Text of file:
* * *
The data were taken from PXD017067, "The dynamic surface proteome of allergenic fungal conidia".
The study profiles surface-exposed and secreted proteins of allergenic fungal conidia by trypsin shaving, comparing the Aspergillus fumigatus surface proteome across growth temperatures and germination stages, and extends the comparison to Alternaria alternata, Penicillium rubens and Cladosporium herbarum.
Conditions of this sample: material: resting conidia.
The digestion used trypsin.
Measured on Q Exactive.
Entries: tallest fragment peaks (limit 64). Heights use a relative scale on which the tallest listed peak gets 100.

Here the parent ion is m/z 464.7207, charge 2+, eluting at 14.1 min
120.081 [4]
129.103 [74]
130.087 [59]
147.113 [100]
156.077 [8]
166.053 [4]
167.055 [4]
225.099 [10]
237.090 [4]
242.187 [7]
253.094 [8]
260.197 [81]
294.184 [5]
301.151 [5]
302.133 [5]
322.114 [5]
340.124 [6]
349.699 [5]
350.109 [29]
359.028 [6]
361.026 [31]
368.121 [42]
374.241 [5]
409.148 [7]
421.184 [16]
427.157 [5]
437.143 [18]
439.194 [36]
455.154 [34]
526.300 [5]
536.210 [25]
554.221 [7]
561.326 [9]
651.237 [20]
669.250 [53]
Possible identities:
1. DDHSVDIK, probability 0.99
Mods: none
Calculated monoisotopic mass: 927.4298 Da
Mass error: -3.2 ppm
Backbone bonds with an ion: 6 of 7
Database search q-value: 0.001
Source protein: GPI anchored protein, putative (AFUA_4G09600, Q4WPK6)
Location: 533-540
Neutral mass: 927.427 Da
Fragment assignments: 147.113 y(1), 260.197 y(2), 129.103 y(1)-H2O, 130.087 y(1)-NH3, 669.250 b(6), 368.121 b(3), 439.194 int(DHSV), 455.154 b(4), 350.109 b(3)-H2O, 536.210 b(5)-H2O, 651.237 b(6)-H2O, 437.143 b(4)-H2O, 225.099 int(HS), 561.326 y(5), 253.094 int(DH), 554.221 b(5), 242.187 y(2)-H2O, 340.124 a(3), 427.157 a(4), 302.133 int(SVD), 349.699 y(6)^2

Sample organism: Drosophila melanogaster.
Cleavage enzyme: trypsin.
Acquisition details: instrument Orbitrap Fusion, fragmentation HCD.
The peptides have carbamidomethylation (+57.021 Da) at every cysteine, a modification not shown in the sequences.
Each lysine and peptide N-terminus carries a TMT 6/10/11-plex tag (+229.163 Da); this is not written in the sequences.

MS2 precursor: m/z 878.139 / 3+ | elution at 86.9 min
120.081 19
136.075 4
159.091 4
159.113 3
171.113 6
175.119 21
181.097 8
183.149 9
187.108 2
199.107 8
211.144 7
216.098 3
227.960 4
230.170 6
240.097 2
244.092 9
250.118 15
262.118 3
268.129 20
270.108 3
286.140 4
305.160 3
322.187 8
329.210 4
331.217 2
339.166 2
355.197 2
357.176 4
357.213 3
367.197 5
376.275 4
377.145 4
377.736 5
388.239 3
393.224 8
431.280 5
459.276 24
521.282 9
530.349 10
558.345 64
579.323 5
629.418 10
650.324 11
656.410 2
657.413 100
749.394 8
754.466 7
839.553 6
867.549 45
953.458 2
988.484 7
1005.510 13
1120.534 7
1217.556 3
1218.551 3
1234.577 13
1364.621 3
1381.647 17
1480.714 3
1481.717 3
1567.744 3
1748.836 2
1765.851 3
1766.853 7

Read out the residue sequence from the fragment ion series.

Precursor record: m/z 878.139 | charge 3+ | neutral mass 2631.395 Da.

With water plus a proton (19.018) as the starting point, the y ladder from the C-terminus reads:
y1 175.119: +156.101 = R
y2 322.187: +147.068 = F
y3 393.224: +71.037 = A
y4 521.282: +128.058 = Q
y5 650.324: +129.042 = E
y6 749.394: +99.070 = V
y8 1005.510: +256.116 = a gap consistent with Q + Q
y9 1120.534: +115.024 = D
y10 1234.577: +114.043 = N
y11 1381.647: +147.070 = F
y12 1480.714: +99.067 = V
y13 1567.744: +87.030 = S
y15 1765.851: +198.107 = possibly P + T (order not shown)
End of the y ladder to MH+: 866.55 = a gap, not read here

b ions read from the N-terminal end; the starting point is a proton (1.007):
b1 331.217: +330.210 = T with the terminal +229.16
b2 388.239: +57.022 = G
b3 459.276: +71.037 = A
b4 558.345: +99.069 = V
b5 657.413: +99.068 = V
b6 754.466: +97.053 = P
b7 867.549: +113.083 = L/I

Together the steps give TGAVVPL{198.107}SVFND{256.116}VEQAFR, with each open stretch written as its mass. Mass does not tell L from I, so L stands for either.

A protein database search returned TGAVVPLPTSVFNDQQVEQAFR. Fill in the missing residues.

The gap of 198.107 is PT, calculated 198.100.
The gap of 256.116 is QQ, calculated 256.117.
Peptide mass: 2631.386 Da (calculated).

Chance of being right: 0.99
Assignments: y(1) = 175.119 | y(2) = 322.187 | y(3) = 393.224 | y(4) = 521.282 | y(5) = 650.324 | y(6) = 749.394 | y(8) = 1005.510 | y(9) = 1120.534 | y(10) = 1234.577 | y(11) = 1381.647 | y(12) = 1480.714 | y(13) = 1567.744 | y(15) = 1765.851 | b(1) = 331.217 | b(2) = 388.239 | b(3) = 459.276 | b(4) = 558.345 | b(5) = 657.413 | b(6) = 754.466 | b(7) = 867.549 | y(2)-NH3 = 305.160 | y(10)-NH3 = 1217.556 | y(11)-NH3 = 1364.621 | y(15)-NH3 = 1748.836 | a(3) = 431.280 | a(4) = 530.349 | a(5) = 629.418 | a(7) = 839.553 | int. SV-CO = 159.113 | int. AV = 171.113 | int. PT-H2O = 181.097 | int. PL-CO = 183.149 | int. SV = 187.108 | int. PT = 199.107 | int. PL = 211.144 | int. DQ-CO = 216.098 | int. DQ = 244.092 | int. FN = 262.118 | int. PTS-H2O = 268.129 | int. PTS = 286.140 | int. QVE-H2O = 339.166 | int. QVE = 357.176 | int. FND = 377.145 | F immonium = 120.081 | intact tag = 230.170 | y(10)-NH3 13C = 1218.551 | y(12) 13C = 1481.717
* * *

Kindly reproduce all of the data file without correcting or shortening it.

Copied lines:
The data were taken from PXD017067, "The dynamic surface proteome of allergenic fungal conidia".
The study profiles surface-exposed and secreted proteins of allergenic fungal conidia by trypsin shaving, comparing the Aspergillus fumigatus surface proteome across growth temperatures and germination stages, and extends the comparison to Alternaria alternata, Penicillium rubens and Cladosporium herbarum.
Conditions of this sample: material: resting conidia.
The digestion used trypsin.
Measured on Q Exactive.
Entries: tallest fragment peaks (limit 64). Heights use a relative scale on which the tallest listed peak gets 100.

Here the parent ion is m/z 464.7207, charge 2+, eluting at 14.1 min
120.081 [4]
129.103 [74]
130.087 [59]
147.113 [100]
156.077 [8]
166.053 [4]
167.055 [4]
225.099 [10]
237.090 [4]
242.187 [7]
253.094 [8]
260.197 [81]
294.184 [5]
301.151 [5]
302.133 [5]
322.114 [5]
340.124 [6]
349.699 [5]
350.109 [29]
359.028 [6]
361.026 [31]
368.121 [42]
374.241 [5]
409.148 [7]
421.184 [16]
427.157 [5]
437.143 [18]
439.194 [36]
455.154 [34]
526.300 [5]
536.210 [25]
554.221 [7]
561.326 [9]
651.237 [20]
669.250 [53]
Possible identities:
1. DDHSVDIK, probability 0.99
Mods: none
Calculated monoisotopic mass: 927.4298 Da
Mass error: -3.2 ppm
Backbone bonds with an ion: 6 of 7
Database search q-value: 0.001
Source protein: GPI anchored protein, putative (AFUA_4G09600, Q4WPK6)
Location: 533-540
Neutral mass: 927.427 Da
Fragment assignments: 147.113 y(1), 260.197 y(2), 129.103 y(1)-H2O, 130.087 y(1)-NH3, 669.250 b(6), 368.121 b(3), 439.194 int(DHSV), 455.154 b(4), 350.109 b(3)-H2O, 536.210 b(5)-H2O, 651.237 b(6)-H2O, 437.143 b(4)-H2O, 225.099 int(HS), 561.326 y(5), 253.094 int(DH), 554.221 b(5), 242.187 y(2)-H2O, 340.124 a(3), 427.157 a(4), 302.133 int(SVD), 349.699 y(6)^2

Sample organism: Drosophila melanogaster.
Cleavage enzyme: trypsin.
Acquisition details: instrument Orbitrap Fusion, fragmentation HCD.
The peptides have carbamidomethylation (+57.021 Da) at every cysteine, a modification not shown in the sequences.
Each lysine and peptide N-terminus carries a TMT 6/10/11-plex tag (+229.163 Da); this is not written in the sequences.

MS2 precursor: m/z 878.139 / 3+ | elution at 86.9 min
120.081 19
136.075 4
159.091 4
159.113 3
171.113 6
175.119 21
181.097 8
183.149 9
187.108 2
199.107 8
211.144 7
216.098 3
227.960 4
230.170 6
240.097 2
244.092 9
250.118 15
262.118 3
268.129 20
270.108 3
286.140 4
305.160 3
322.187 8
329.210 4
331.217 2
339.166 2
355.197 2
357.176 4
357.213 3
367.197 5
376.275 4
377.145 4
377.736 5
388.239 3
393.224 8
431.280 5
459.276 24
521.282 9
530.349 10
558.345 64
579.323 5
629.418 10
650.324 11
656.410 2
657.413 100
749.394 8
754.466 7
839.553 6
867.549 45
953.458 2
988.484 7
1005.510 13
1120.534 7
1217.556 3
1218.551 3
1234.577 13
1364.621 3
1381.647 17
1480.714 3
1481.717 3
1567.744 3
1748.836 2
1765.851 3
1766.853 7

Read out the residue sequence from the fragment ion series.

Precursor record: m/z 878.139 | charge 3+ | neutral mass 2631.395 Da.

With water plus a proton (19.018) as the starting point, the y ladder from the C-terminus reads:
y1 175.119: +156.101 = R
y2 322.187: +147.068 = F
y3 393.224: +71.037 = A
y4 521.282: +128.058 = Q
y5 650.324: +129.042 = E
y6 749.394: +99.070 = V
y8 1005.510: +256.116 = a gap consistent with Q + Q
y9 1120.534: +115.024 = D
y10 1234.577: +114.043 = N
y11 1381.647: +147.070 = F
y12 1480.714: +99.067 = V
y13 1567.744: +87.030 = S
y15 1765.851: +198.107 = possibly P + T (order not shown)
End of the y ladder to MH+: 866.55 = a gap, not read here

b ions read from the N-terminal end; the starting point is a proton (1.007):
b1 331.217: +330.210 = T with the terminal +229.16
b2 388.239: +57.022 = G
b3 459.276: +71.037 = A
b4 558.345: +99.069 = V
b5 657.413: +99.068 = V
b6 754.466: +97.053 = P
b7 867.549: +113.083 = L/I

Together the steps give TGAVVPL{198.107}SVFND{256.116}VEQAFR, with each open stretch written as its mass. Mass does not tell L from I, so L stands for either.

A protein database search returned TGAVVPLPTSVFNDQQVEQAFR. Fill in the missing residues.

The gap of 198.107 is PT, calculated 198.100.
The gap of 256.116 is QQ, calculated 256.117.
Peptide mass: 2631.386 Da (calculated).

Chance of being right: 0.99
Assignments: y(1) = 175.119 | y(2) = 322.187 | y(3) = 393.224 | y(4) = 521.282 | y(5) = 650.324 | y(6) = 749.394 | y(8) = 1005.510 | y(9) = 1120.534 | y(10) = 1234.577 | y(11) = 1381.647 | y(12) = 1480.714 | y(13) = 1567.744 | y(15) = 1765.851 | b(1) = 331.217 | b(2) = 388.239 | b(3) = 459.276 | b(4) = 558.345 | b(5) = 657.413 | b(6) = 754.466 | b(7) = 867.549 | y(2)-NH3 = 305.160 | y(10)-NH3 = 1217.556 | y(11)-NH3 = 1364.621 | y(15)-NH3 = 1748.836 | a(3) = 431.280 | a(4) = 530.349 | a(5) = 629.418 | a(7) = 839.553 | int. SV-CO = 159.113 | int. AV = 171.113 | int. PT-H2O = 181.097 | int. PL-CO = 183.149 | int. SV = 187.108 | int. PT = 199.107 | int. PL = 211.144 | int. DQ-CO = 216.098 | int. DQ = 244.092 | int. FN = 262.118 | int. PTS-H2O = 268.129 | int. PTS = 286.140 | int. QVE-H2O = 339.166 | int. QVE = 357.176 | int. FND = 377.145 | F immonium = 120.081 | intact tag = 230.170 | y(10)-NH3 13C = 1218.551 | y(12) 13C = 1481.717